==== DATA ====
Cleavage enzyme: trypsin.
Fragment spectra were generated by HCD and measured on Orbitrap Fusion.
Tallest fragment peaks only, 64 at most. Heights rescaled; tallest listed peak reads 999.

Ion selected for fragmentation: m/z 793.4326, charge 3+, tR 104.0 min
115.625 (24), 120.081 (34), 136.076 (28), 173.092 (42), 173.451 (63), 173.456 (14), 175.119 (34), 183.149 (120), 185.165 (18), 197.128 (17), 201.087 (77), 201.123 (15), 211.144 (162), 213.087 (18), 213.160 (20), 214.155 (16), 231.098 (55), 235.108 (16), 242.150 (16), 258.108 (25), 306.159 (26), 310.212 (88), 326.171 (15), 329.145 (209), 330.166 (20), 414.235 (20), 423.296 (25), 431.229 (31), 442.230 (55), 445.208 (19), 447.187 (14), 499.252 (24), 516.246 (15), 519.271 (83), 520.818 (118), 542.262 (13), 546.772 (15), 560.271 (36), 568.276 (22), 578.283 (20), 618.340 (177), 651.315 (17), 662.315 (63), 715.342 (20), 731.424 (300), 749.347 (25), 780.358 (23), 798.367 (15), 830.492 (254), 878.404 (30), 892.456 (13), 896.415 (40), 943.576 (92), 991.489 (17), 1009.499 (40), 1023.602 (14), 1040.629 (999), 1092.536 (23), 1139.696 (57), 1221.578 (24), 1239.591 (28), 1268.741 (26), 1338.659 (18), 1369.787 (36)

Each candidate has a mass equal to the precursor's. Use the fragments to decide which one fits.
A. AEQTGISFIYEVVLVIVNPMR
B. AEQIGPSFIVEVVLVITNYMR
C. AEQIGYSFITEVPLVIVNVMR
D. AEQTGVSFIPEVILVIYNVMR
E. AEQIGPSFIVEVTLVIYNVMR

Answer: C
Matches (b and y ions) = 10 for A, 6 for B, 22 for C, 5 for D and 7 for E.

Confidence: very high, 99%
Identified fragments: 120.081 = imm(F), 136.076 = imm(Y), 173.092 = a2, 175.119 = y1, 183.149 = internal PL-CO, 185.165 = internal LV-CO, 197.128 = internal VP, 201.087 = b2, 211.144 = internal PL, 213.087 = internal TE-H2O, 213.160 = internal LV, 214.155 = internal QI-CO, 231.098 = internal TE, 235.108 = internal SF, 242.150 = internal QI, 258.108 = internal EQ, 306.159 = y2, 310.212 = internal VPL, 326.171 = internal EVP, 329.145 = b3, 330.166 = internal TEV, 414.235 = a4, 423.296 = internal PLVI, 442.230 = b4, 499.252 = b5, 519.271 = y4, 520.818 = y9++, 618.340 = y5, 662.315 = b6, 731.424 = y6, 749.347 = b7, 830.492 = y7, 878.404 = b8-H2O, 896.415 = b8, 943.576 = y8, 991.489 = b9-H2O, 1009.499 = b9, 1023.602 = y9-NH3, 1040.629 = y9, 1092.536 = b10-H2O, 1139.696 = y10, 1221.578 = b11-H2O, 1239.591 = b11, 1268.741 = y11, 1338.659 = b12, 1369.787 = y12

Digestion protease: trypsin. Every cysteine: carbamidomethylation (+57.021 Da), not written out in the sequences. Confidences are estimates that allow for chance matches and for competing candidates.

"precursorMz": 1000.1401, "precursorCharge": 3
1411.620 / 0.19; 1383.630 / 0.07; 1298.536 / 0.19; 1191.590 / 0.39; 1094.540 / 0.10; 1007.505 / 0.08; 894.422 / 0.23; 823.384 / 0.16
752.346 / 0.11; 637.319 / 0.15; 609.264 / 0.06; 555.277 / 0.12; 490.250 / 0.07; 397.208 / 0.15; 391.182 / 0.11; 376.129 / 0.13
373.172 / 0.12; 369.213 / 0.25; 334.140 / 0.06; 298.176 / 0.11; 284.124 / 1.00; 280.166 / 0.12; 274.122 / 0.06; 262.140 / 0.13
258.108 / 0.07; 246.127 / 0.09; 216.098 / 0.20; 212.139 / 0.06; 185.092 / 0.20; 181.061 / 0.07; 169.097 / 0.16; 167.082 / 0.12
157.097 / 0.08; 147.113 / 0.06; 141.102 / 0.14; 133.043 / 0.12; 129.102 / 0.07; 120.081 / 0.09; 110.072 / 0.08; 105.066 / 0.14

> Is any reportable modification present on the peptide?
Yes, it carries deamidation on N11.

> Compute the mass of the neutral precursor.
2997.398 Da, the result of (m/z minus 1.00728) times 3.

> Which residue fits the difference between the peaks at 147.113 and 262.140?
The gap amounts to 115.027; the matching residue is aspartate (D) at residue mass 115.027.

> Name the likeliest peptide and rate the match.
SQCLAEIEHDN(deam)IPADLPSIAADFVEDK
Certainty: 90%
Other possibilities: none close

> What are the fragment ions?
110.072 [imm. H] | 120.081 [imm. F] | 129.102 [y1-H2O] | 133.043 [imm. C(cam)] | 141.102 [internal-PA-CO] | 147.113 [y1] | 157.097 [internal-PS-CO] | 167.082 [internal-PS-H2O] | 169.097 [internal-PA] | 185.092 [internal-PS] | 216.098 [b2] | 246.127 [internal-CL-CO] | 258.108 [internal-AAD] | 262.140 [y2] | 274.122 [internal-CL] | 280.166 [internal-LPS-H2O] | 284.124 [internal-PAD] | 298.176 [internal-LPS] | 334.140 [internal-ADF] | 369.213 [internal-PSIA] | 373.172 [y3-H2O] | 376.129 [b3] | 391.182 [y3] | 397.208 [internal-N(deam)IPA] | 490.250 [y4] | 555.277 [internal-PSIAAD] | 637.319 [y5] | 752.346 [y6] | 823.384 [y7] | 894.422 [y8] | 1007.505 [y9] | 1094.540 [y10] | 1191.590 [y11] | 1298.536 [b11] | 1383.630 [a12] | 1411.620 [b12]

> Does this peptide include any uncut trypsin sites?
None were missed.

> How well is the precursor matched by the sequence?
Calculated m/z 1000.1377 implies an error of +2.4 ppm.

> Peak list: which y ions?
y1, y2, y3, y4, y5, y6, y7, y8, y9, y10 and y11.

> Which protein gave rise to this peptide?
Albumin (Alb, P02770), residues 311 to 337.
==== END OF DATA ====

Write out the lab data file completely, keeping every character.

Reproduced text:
Cleavage enzyme: trypsin.
Fragment spectra were generated by HCD and measured on Orbitrap Fusion.
Tallest fragment peaks only, 64 at most. Heights rescaled; tallest listed peak reads 999.

Ion selected for fragmentation: m/z 793.4326, charge 3+, tR 104.0 min
115.625 (24), 120.081 (34), 136.076 (28), 173.092 (42), 173.451 (63), 173.456 (14), 175.119 (34), 183.149 (120), 185.165 (18), 197.128 (17), 201.087 (77), 201.123 (15), 211.144 (162), 213.087 (18), 213.160 (20), 214.155 (16), 231.098 (55), 235.108 (16), 242.150 (16), 258.108 (25), 306.159 (26), 310.212 (88), 326.171 (15), 329.145 (209), 330.166 (20), 414.235 (20), 423.296 (25), 431.229 (31), 442.230 (55), 445.208 (19), 447.187 (14), 499.252 (24), 516.246 (15), 519.271 (83), 520.818 (118), 542.262 (13), 546.772 (15), 560.271 (36), 568.276 (22), 578.283 (20), 618.340 (177), 651.315 (17), 662.315 (63), 715.342 (20), 731.424 (300), 749.347 (25), 780.358 (23), 798.367 (15), 830.492 (254), 878.404 (30), 892.456 (13), 896.415 (40), 943.576 (92), 991.489 (17), 1009.499 (40), 1023.602 (14), 1040.629 (999), 1092.536 (23), 1139.696 (57), 1221.578 (24), 1239.591 (28), 1268.741 (26), 1338.659 (18), 1369.787 (36)

Each candidate has a mass equal to the precursor's. Use the fragments to decide which one fits.
A. AEQTGISFIYEVVLVIVNPMR
B. AEQIGPSFIVEVVLVITNYMR
C. AEQIGYSFITEVPLVIVNVMR
D. AEQTGVSFIPEVILVIYNVMR
E. AEQIGPSFIVEVTLVIYNVMR

Answer: C
Matches (b and y ions) = 10 for A, 6 for B, 22 for C, 5 for D and 7 for E.

Confidence: very high, 99%
Identified fragments: 120.081 = imm(F), 136.076 = imm(Y), 173.092 = a2, 175.119 = y1, 183.149 = internal PL-CO, 185.165 = internal LV-CO, 197.128 = internal VP, 201.087 = b2, 211.144 = internal PL, 213.087 = internal TE-H2O, 213.160 = internal LV, 214.155 = internal QI-CO, 231.098 = internal TE, 235.108 = internal SF, 242.150 = internal QI, 258.108 = internal EQ, 306.159 = y2, 310.212 = internal VPL, 326.171 = internal EVP, 329.145 = b3, 330.166 = internal TEV, 414.235 = a4, 423.296 = internal PLVI, 442.230 = b4, 499.252 = b5, 519.271 = y4, 520.818 = y9++, 618.340 = y5, 662.315 = b6, 731.424 = y6, 749.347 = b7, 830.492 = y7, 878.404 = b8-H2O, 896.415 = b8, 943.576 = y8, 991.489 = b9-H2O, 1009.499 = b9, 1023.602 = y9-NH3, 1040.629 = y9, 1092.536 = b10-H2O, 1139.696 = y10, 1221.578 = b11-H2O, 1239.591 = b11, 1268.741 = y11, 1338.659 = b12, 1369.787 = y12

Digestion protease: trypsin. Every cysteine: carbamidomethylation (+57.021 Da), not written out in the sequences. Confidences are estimates that allow for chance matches and for competing candidates.

"precursorMz": 1000.1401, "precursorCharge": 3
1411.620 / 0.19; 1383.630 / 0.07; 1298.536 / 0.19; 1191.590 / 0.39; 1094.540 / 0.10; 1007.505 / 0.08; 894.422 / 0.23; 823.384 / 0.16
752.346 / 0.11; 637.319 / 0.15; 609.264 / 0.06; 555.277 / 0.12; 490.250 / 0.07; 397.208 / 0.15; 391.182 / 0.11; 376.129 / 0.13
373.172 / 0.12; 369.213 / 0.25; 334.140 / 0.06; 298.176 / 0.11; 284.124 / 1.00; 280.166 / 0.12; 274.122 / 0.06; 262.140 / 0.13
258.108 / 0.07; 246.127 / 0.09; 216.098 / 0.20; 212.139 / 0.06; 185.092 / 0.20; 181.061 / 0.07; 169.097 / 0.16; 167.082 / 0.12
157.097 / 0.08; 147.113 / 0.06; 141.102 / 0.14; 133.043 / 0.12; 129.102 / 0.07; 120.081 / 0.09; 110.072 / 0.08; 105.066 / 0.14

> Is any reportable modification present on the peptide?
Yes, it carries deamidation on N11.

> Compute the mass of the neutral precursor.
2997.398 Da, the result of (m/z minus 1.00728) times 3.

> Which residue fits the difference between the peaks at 147.113 and 262.140?
The gap amounts to 115.027; the matching residue is aspartate (D) at residue mass 115.027.

> Name the likeliest peptide and rate the match.
SQCLAEIEHDN(deam)IPADLPSIAADFVEDK
Certainty: 90%
Other possibilities: none close

> What are the fragment ions?
110.072 [imm. H] | 120.081 [imm. F] | 129.102 [y1-H2O] | 133.043 [imm. C(cam)] | 141.102 [internal-PA-CO] | 147.113 [y1] | 157.097 [internal-PS-CO] | 167.082 [internal-PS-H2O] | 169.097 [internal-PA] | 185.092 [internal-PS] | 216.098 [b2] | 246.127 [internal-CL-CO] | 258.108 [internal-AAD] | 262.140 [y2] | 274.122 [internal-CL] | 280.166 [internal-LPS-H2O] | 284.124 [internal-PAD] | 298.176 [internal-LPS] | 334.140 [internal-ADF] | 369.213 [internal-PSIA] | 373.172 [y3-H2O] | 376.129 [b3] | 391.182 [y3] | 397.208 [internal-N(deam)IPA] | 490.250 [y4] | 555.277 [internal-PSIAAD] | 637.319 [y5] | 752.346 [y6] | 823.384 [y7] | 894.422 [y8] | 1007.505 [y9] | 1094.540 [y10] | 1191.590 [y11] | 1298.536 [b11] | 1383.630 [a12] | 1411.620 [b12]

> Does this peptide include any uncut trypsin sites?
None were missed.

> How well is the precursor matched by the sequence?
Calculated m/z 1000.1377 implies an error of +2.4 ppm.

> Peak list: which y ions?
y1, y2, y3, y4, y5, y6, y7, y8, y9, y10 and y11.

> Which protein gave rise to this peptide?
Albumin (Alb, P02770), residues 311 to 337.